Lewis' big-picture view is one that seems to be growing within the healthcare community, and one that naturally should lead to better cooperation across departments. The inherent desire for improved patient outcomes, as well as to avoid the very public data breaches, ransomware, fines and corrective actions that have occurred in the past couple of years, have woken up the industry. Healthcare executives and practitioners have finally begun to see that the highest-value asset they possess, beyond their patients, is the data they create and maintain. The ability to leverage and protect the data both reside within the realm of IT data access, functionality and management.

The privacy and security conundrum

While auditors have been inquiring about the security and availability of information systems for a long time, their lack of IT knowledge depth often places them at the mercy of the IT department's willingness to share and be forthright. Sometimes, it's left to privacy and security officers (many times the same individual) to corral the various parties and to try to stitch together a united front. This is all done in the face of competing initiatives and confusing messages from the executives at the top. I very often hear executives saying, "I want compliance and security, but they cannot change the way we work." Basically, this translates to "I really don't want compliance and security. I just want to be seen talking about it." This attitude seems to be changing, however, as executives are losing their jobs after security or compliance breaches result in massive fines, lawsuits and loss of customer confidence for the company.

Roy Snell, CEO at the Health Care Compliance Association (HCCA) and the Society of Corporate Compliance and Ethics (SCCE), sees the change coming.

"There is no question that there is a convergence happening," he said. "Over time people have begun to get that a compliance program is a positive for proper information lifecycle management and doesn't stymie growth. Rather, it promotes and increases growth."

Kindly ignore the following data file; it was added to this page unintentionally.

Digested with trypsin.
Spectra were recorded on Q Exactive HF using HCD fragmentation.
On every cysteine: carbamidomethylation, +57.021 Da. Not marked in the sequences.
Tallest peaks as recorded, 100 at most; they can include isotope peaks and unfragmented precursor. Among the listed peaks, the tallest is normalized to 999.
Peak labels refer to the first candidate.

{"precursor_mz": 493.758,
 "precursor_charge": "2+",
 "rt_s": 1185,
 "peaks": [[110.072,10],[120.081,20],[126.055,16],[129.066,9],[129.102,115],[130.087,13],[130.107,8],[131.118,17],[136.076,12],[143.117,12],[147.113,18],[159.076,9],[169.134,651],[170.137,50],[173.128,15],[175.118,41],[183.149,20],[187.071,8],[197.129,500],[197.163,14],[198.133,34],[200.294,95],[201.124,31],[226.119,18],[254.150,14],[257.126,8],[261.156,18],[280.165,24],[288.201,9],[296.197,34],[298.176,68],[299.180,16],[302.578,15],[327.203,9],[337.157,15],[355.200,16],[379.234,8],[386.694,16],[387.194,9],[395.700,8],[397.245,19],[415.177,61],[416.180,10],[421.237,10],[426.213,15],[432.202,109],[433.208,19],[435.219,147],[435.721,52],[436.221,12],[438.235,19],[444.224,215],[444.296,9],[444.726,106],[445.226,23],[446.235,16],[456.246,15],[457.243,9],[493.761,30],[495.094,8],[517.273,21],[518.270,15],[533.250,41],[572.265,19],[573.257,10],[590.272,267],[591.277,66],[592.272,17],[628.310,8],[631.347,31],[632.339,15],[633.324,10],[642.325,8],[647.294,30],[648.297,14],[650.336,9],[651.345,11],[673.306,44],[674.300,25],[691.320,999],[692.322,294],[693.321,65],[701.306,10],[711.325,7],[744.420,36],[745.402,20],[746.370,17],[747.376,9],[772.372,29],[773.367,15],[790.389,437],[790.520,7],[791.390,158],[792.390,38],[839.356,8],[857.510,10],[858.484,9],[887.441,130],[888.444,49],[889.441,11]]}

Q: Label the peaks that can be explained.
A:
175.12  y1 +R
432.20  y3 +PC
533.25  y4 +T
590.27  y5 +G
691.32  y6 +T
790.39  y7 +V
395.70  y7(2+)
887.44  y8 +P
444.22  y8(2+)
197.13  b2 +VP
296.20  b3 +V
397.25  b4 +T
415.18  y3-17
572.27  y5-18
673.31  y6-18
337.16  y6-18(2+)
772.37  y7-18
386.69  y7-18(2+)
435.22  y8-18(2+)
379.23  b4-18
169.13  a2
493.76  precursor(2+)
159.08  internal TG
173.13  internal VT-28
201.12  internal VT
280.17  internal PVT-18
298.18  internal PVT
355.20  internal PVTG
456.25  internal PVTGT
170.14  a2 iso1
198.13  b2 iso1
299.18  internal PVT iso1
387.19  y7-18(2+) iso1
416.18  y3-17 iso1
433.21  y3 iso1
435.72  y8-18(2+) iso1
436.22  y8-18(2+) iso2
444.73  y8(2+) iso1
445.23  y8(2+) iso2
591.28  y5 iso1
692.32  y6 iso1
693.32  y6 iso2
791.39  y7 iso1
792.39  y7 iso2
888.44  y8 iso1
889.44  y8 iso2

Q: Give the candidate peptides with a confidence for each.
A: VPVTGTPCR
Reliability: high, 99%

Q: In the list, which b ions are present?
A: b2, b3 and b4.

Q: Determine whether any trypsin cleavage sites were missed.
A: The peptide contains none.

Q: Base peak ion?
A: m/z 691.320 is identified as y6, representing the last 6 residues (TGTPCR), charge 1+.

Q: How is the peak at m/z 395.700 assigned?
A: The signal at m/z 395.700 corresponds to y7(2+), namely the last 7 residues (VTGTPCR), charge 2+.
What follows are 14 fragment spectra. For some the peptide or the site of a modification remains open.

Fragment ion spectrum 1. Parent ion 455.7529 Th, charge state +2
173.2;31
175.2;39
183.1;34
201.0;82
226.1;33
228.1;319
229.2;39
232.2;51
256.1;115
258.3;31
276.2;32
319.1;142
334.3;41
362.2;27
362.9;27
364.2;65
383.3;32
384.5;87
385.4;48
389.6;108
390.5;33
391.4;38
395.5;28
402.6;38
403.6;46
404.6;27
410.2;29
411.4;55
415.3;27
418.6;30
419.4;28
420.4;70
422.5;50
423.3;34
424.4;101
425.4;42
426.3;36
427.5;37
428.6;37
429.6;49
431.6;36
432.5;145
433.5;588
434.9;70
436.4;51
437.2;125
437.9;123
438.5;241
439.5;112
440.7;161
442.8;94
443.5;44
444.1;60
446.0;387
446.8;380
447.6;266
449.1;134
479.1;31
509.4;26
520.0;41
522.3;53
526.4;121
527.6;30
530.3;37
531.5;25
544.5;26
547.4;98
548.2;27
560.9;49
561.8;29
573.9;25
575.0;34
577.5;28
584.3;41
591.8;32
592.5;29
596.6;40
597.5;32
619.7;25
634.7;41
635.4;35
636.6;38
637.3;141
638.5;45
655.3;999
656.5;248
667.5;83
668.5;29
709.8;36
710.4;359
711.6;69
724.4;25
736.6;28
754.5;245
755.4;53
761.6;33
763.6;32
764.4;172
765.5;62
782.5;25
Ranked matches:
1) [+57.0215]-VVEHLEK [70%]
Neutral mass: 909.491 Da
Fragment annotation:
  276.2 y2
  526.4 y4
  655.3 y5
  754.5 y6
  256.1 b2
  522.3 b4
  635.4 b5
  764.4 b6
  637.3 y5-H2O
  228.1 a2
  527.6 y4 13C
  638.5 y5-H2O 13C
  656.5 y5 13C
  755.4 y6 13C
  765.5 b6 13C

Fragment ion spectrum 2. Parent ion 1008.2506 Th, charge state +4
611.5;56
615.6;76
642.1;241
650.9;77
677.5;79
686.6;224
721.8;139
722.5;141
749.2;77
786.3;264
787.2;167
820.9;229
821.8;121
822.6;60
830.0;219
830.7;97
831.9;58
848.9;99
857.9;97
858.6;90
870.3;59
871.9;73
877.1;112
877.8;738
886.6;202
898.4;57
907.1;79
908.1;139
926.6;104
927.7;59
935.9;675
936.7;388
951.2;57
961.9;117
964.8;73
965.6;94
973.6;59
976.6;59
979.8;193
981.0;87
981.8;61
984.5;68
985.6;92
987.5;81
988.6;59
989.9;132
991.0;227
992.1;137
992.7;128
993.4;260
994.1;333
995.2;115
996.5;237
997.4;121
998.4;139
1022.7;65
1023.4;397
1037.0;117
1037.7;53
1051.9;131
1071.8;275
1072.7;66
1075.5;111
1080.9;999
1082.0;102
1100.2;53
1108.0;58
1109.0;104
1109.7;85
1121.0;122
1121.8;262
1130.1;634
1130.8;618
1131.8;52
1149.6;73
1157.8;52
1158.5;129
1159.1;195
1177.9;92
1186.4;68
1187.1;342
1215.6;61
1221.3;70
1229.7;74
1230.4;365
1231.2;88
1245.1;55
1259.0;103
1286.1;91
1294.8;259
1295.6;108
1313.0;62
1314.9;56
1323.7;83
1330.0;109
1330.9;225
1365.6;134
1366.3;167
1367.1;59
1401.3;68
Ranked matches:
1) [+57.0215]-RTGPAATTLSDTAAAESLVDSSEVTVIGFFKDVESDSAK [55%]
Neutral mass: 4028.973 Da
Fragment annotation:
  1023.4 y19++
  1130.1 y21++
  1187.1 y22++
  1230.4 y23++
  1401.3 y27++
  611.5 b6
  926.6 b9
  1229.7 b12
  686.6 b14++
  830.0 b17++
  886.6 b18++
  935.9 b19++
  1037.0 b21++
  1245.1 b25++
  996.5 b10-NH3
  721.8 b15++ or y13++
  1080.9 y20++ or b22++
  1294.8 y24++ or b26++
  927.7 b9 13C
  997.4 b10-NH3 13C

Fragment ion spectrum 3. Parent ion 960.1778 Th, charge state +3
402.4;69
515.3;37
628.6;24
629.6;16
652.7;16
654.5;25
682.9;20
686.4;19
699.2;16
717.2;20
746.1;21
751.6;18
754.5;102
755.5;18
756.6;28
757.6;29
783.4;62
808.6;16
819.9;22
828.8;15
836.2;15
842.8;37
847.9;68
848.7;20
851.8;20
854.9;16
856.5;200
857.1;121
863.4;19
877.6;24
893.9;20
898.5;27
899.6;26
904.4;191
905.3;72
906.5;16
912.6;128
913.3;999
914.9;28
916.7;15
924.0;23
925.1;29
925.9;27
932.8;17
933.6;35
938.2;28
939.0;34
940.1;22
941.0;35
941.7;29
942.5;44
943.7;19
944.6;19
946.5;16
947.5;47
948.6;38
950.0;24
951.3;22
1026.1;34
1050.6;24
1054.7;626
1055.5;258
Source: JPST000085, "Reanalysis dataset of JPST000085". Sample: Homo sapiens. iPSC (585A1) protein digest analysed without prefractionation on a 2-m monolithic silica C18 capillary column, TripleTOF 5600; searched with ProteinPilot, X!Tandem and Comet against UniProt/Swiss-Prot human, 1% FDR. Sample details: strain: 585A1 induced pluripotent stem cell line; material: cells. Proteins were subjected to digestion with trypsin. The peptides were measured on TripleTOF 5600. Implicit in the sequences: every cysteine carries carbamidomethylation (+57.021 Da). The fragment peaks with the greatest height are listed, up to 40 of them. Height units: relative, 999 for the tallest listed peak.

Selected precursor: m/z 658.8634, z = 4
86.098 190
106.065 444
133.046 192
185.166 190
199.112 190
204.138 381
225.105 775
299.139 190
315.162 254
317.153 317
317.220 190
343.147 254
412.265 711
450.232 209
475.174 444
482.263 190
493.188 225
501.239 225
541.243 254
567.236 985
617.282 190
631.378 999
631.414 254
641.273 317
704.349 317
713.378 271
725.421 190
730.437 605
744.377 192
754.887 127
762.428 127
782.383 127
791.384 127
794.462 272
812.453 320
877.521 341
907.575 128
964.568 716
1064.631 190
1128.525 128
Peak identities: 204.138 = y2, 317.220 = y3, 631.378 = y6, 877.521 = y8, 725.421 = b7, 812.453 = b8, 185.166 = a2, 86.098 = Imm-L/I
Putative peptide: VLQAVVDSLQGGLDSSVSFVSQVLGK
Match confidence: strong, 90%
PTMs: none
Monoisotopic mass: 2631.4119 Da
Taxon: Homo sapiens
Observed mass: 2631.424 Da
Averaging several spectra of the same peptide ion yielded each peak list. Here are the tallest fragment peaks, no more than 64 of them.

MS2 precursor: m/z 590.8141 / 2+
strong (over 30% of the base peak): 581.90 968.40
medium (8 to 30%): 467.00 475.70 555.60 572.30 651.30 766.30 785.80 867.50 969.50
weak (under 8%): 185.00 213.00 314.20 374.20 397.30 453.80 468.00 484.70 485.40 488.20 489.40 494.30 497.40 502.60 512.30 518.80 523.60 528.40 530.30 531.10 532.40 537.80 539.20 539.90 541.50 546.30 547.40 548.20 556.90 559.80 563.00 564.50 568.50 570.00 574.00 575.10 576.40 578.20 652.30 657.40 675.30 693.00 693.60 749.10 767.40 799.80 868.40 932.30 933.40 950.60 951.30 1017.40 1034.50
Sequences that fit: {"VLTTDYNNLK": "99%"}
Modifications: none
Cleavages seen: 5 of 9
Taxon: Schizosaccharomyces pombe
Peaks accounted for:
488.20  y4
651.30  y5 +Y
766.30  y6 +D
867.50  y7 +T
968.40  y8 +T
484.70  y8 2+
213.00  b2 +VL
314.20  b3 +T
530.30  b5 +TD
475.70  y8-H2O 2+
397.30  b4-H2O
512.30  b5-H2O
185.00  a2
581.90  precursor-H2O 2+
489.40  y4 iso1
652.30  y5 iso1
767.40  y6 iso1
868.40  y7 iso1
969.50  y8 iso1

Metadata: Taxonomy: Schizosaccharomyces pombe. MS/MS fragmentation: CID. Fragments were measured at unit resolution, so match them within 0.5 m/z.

IT is certainly a key part of compliance, but more importantly IT should help make sure the company gets the greatest possible value out of the information it possesses.

"One of our goals at CHIA is to be recognized as healthcare experts where we translate data into health intelligence," Lewis said. "When you look at the lifecycle of information, it is really so much bigger than simple compliance -- it's a challenge to align Medicare, coding, administration, HIPAA and other regulatory obligations."

There is evidence that leadership is starting to see the writing on the wall. There have been enough news stories on consumer privacy issues in recent months to cause the healthcare industry to reflect, and it is beginning to look to groups like CHIA and HCCA for help to implement the changes.

"At HCCA we have put together a track for IT for next year's conferences to recognize and advance the convergence of IT and compliance," Lewis said. "We always work to be out in front, but we are seeking the early adopters who are the crossovers with both IT and compliance to help us educate the masses."

So it does appear that the convergence of IT and compliance procedures is happening. The question is will healthcare organizations strive to make sure patient outcomes and privacy are of equal priority?  

In some situations, IT personnel are coming to the table kicking and screaming, but others are embracing the role. Lewis said while IT will play a key role in the successful convergence, she cautioned against the potential for worsening siloes.

"While I truly support the need for leadership and encourage the initiative, we need to all work together to prevent any one group from controlling the process and limiting the immense possibilities we could all share," Lewis said.